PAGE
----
Scope: this explains what product or environments are covered.

Harmonized: a standard that has been published in the OJ of the EU and by at least one of the countries as a national norm.

OJ: similar to the Federal Register in the United States. When something is published in the OJ, it becomes a legal document.

Standard Reference #: EN 50082-1

Title: Electromagnetic Compatibility Generic Immunity Standard Part 1: Residential, Commercial and Light Industry

Year of Ratification/OJ: 1994/4-92

DoW: 1-1-1996

Common Problems: This standard refers to the old IEC 801 series of basic standards. If the new IEC 1000-4-x series is released, many manufacturers and test labs feel that they should automatically upgrade the test using the new standard. The standard does not allow for this. Also, products used in the heavy industrial environment must be tested to this standard and EN 50082-2. As immunity product standards develop, some products must be retested. See EN 55104 and EN 60601-1-2.

Future: This standard should be upgraded in the near future. The DoW is expected to be 2001.

Standard Reference #: EN 55022

Title: CISPR 22: 1993 Limits and Methods of Measurements of Radio Disturbance Characteristics of Information Technology Equipment (ITE)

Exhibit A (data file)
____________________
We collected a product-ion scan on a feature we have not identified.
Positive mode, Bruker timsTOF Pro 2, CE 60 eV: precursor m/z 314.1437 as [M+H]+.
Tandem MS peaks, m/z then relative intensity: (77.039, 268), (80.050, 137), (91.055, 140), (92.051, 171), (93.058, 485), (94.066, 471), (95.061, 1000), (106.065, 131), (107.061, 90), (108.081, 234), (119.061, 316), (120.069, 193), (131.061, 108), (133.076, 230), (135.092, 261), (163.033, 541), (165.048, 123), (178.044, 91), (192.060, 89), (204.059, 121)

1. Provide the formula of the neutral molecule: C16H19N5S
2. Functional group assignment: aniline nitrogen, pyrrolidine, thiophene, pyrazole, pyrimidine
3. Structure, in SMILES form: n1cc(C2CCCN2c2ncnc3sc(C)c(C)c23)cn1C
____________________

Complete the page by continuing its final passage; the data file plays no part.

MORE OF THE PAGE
Year of Ratification/OJ: 1992/9-95

DoW: 1-1-96

Comments: Use this standard for ITE.

Common Problems: This standard often is invoked if a product has a microprocessor as in FCC Part 15. Many other standards are used in Europe for radiated emissions. Many manufacturers feel the A limit is the most desirable because it is the easiest to meet. But if the product is used in a light industrial environment, then it should meet the B limit.

Future: This standard is not expected to be replaced in the near future, but it has been and will continue to be amended. The next amendment will add conducted testing on signal lines for telephone equipment.


Standard Reference #: EN 50082-2

Title: Electromagnetic Compatibility—Generic Immunity Standard Part 2: Industrial Environment

Year of Ratification/OJ: 1994/9-95

DoW: 1-1-96

Comments: This is the heavy industrial environment requirement with levels higher than EN 50082-1.